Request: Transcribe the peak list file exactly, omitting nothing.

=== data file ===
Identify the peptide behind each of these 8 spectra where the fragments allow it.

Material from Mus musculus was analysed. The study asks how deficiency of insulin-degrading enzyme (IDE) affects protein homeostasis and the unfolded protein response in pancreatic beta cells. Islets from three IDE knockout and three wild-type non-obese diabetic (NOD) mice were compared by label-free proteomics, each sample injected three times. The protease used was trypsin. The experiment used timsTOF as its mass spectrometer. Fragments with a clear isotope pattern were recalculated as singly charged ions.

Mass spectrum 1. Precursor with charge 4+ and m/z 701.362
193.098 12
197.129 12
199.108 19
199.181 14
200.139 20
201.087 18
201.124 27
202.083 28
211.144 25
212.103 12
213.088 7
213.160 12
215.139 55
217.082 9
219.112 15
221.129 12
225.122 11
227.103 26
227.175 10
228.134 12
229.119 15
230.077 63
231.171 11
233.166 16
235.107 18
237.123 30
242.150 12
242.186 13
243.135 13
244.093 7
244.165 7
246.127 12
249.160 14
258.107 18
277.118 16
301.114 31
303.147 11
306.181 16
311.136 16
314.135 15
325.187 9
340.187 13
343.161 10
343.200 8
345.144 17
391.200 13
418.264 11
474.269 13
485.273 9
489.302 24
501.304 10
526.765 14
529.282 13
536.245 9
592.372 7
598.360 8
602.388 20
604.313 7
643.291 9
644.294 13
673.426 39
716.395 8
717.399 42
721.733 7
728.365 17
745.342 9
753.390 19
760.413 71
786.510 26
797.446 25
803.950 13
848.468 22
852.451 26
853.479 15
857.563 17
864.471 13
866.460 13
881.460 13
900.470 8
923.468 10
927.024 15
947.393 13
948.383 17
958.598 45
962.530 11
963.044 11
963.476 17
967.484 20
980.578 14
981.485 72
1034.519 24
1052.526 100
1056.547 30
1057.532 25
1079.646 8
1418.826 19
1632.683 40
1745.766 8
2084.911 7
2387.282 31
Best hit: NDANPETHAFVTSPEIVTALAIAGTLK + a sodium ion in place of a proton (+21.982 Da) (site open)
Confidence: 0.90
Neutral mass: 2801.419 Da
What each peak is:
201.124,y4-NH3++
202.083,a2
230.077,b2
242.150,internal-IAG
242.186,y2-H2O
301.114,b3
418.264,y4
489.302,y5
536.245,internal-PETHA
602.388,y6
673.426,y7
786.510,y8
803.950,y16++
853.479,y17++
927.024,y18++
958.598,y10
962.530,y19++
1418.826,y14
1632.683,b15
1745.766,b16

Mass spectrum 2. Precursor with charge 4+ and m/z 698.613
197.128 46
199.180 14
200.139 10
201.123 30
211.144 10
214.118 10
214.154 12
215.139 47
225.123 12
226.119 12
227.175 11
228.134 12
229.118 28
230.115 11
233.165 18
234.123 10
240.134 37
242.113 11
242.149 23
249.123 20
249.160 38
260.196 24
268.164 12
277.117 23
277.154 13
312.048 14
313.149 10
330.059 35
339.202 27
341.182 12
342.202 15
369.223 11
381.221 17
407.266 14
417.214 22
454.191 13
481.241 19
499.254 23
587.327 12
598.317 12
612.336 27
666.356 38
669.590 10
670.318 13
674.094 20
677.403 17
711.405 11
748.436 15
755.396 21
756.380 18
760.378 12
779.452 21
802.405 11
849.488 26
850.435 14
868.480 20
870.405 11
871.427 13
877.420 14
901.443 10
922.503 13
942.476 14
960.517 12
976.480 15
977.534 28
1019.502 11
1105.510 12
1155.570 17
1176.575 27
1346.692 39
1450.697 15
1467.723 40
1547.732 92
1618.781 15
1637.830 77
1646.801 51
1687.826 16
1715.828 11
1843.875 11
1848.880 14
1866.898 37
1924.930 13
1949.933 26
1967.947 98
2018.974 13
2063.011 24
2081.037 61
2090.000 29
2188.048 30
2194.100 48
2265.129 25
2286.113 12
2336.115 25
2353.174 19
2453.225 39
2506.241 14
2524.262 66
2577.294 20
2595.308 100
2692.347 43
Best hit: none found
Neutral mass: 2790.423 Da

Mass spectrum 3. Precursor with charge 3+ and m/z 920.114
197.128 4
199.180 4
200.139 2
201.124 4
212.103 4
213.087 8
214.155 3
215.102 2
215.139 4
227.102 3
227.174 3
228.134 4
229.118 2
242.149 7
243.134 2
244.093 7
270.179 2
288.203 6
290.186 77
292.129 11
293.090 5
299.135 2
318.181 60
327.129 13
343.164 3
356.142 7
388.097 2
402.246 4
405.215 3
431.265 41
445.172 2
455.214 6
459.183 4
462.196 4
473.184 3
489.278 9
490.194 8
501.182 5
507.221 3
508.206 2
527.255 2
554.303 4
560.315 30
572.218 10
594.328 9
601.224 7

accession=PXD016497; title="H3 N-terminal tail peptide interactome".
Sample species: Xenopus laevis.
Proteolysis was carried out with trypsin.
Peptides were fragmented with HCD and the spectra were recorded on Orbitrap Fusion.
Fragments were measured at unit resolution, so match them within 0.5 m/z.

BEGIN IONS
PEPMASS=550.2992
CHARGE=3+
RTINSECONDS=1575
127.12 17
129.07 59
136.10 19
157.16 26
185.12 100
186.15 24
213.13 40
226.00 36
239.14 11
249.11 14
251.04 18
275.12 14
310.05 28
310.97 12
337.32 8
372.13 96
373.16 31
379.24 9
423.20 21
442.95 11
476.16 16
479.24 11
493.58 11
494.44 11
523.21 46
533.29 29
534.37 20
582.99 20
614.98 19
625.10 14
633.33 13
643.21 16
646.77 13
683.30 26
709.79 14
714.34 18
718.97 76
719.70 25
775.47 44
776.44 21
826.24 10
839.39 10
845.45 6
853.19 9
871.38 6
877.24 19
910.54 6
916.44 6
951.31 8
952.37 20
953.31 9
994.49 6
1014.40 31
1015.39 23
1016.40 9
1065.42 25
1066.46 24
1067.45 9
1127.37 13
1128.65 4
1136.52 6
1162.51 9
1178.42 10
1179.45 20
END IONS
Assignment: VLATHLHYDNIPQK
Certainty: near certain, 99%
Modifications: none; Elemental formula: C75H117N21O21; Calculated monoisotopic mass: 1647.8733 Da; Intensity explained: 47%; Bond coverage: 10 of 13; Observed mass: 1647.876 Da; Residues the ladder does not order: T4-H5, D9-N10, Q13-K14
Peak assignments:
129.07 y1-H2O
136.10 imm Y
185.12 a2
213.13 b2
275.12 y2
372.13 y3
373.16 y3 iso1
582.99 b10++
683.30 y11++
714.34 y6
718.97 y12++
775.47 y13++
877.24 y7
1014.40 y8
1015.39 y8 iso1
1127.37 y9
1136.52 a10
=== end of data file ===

Identify the peptide behind each of these 8 spectra where the fragments allow it.

Material from Mus musculus was analysed. The study asks how deficiency of insulin-degrading enzyme (IDE) affects protein homeostasis and the unfolded protein response in pancreatic beta cells. Islets from three IDE knockout and three wild-type non-obese diabetic (NOD) mice were compared by label-free proteomics, each sample injected three times. The protease used was trypsin. The experiment used timsTOF as its mass spectrometer. Fragments with a clear isotope pattern were recalculated as singly charged ions.

Mass spectrum 1. Precursor with charge 4+ and m/z 701.362
193.098 12
197.129 12
199.108 19
199.181 14
200.139 20
201.087 18
201.124 27
202.083 28
211.144 25
212.103 12
213.088 7
213.160 12
215.139 55
217.082 9
219.112 15
221.129 12
225.122 11
227.103 26
227.175 10
228.134 12
229.119 15
230.077 63
231.171 11
233.166 16
235.107 18
237.123 30
242.150 12
242.186 13
243.135 13
244.093 7
244.165 7
246.127 12
249.160 14
258.107 18
277.118 16
301.114 31
303.147 11
306.181 16
311.136 16
314.135 15
325.187 9
340.187 13
343.161 10
343.200 8
345.144 17
391.200 13
418.264 11
474.269 13
485.273 9
489.302 24
501.304 10
526.765 14
529.282 13
536.245 9
592.372 7
598.360 8
602.388 20
604.313 7
643.291 9
644.294 13
673.426 39
716.395 8
717.399 42
721.733 7
728.365 17
745.342 9
753.390 19
760.413 71
786.510 26
797.446 25
803.950 13
848.468 22
852.451 26
853.479 15
857.563 17
864.471 13
866.460 13
881.460 13
900.470 8
923.468 10
927.024 15
947.393 13
948.383 17
958.598 45
962.530 11
963.044 11
963.476 17
967.484 20
980.578 14
981.485 72
1034.519 24
1052.526 100
1056.547 30
1057.532 25
1079.646 8
1418.826 19
1632.683 40
1745.766 8
2084.911 7
2387.282 31
Best hit: NDANPETHAFVTSPEIVTALAIAGTLK + a sodium ion in place of a proton (+21.982 Da) (site open)
Confidence: 0.90
Neutral mass: 2801.419 Da
What each peak is:
201.124,y4-NH3++
202.083,a2
230.077,b2
242.150,internal-IAG
242.186,y2-H2O
301.114,b3
418.264,y4
489.302,y5
536.245,internal-PETHA
602.388,y6
673.426,y7
786.510,y8
803.950,y16++
853.479,y17++
927.024,y18++
958.598,y10
962.530,y19++
1418.826,y14
1632.683,b15
1745.766,b16

Mass spectrum 2. Precursor with charge 4+ and m/z 698.613
197.128 46
199.180 14
200.139 10
201.123 30
211.144 10
214.118 10
214.154 12
215.139 47
225.123 12
226.119 12
227.175 11
228.134 12
229.118 28
230.115 11
233.165 18
234.123 10
240.134 37
242.113 11
242.149 23
249.123 20
249.160 38
260.196 24
268.164 12
277.117 23
277.154 13
312.048 14
313.149 10
330.059 35
339.202 27
341.182 12
342.202 15
369.223 11
381.221 17
407.266 14
417.214 22
454.191 13
481.241 19
499.254 23
587.327 12
598.317 12
612.336 27
666.356 38
669.590 10
670.318 13
674.094 20
677.403 17
711.405 11
748.436 15
755.396 21
756.380 18
760.378 12
779.452 21
802.405 11
849.488 26
850.435 14
868.480 20
870.405 11
871.427 13
877.420 14
901.443 10
922.503 13
942.476 14
960.517 12
976.480 15
977.534 28
1019.502 11
1105.510 12
1155.570 17
1176.575 27
1346.692 39
1450.697 15
1467.723 40
1547.732 92
1618.781 15
1637.830 77
1646.801 51
1687.826 16
1715.828 11
1843.875 11
1848.880 14
1866.898 37
1924.930 13
1949.933 26
1967.947 98
2018.974 13
2063.011 24
2081.037 61
2090.000 29
2188.048 30
2194.100 48
2265.129 25
2286.113 12
2336.115 25
2353.174 19
2453.225 39
2506.241 14
2524.262 66
2577.294 20
2595.308 100
2692.347 43
Best hit: none found
Neutral mass: 2790.423 Da

Mass spectrum 3. Precursor with charge 3+ and m/z 920.114
197.128 4
199.180 4
200.139 2
201.124 4
212.103 4
213.087 8
214.155 3
215.102 2
215.139 4
227.102 3
227.174 3
228.134 4
229.118 2
242.149 7
243.134 2
244.093 7
270.179 2
288.203 6
290.186 77
292.129 11
293.090 5
299.135 2
318.181 60
327.129 13
343.164 3
356.142 7
388.097 2
402.246 4
405.215 3
431.265 41
445.172 2
455.214 6
459.183 4
462.196 4
473.184 3
489.278 9
490.194 8
501.182 5
507.221 3
508.206 2
527.255 2
554.303 4
560.315 30
572.218 10
594.328 9
601.224 7

accession=PXD016497; title="H3 N-terminal tail peptide interactome".
Sample species: Xenopus laevis.
Proteolysis was carried out with trypsin.
Peptides were fragmented with HCD and the spectra were recorded on Orbitrap Fusion.
Fragments were measured at unit resolution, so match them within 0.5 m/z.

BEGIN IONS
PEPMASS=550.2992
CHARGE=3+
RTINSECONDS=1575
127.12 17
129.07 59
136.10 19
157.16 26
185.12 100
186.15 24
213.13 40
226.00 36
239.14 11
249.11 14
251.04 18
275.12 14
310.05 28
310.97 12
337.32 8
372.13 96
373.16 31
379.24 9
423.20 21
442.95 11
476.16 16
479.24 11
493.58 11
494.44 11
523.21 46
533.29 29
534.37 20
582.99 20
614.98 19
625.10 14
633.33 13
643.21 16
646.77 13
683.30 26
709.79 14
714.34 18
718.97 76
719.70 25
775.47 44
776.44 21
826.24 10
839.39 10
845.45 6
853.19 9
871.38 6
877.24 19
910.54 6
916.44 6
951.31 8
952.37 20
953.31 9
994.49 6
1014.40 31
1015.39 23
1016.40 9
1065.42 25
1066.46 24
1067.45 9
1127.37 13
1128.65 4
1136.52 6
1162.51 9
1178.42 10
1179.45 20
END IONS
Assignment: VLATHLHYDNIPQK
Certainty: near certain, 99%
Modifications: none; Elemental formula: C75H117N21O21; Calculated monoisotopic mass: 1647.8733 Da; Intensity explained: 47%; Bond coverage: 10 of 13; Observed mass: 1647.876 Da; Residues the ladder does not order: T4-H5, D9-N10, Q13-K14
Peak assignments:
129.07 y1-H2O
136.10 imm Y
185.12 a2
213.13 b2
275.12 y2
372.13 y3
373.16 y3 iso1
582.99 b10++
683.30 y11++
714.34 y6
718.97 y12++
775.47 y13++
877.24 y7
1014.40 y8
1015.39 y8 iso1
1127.37 y9
1136.52 a10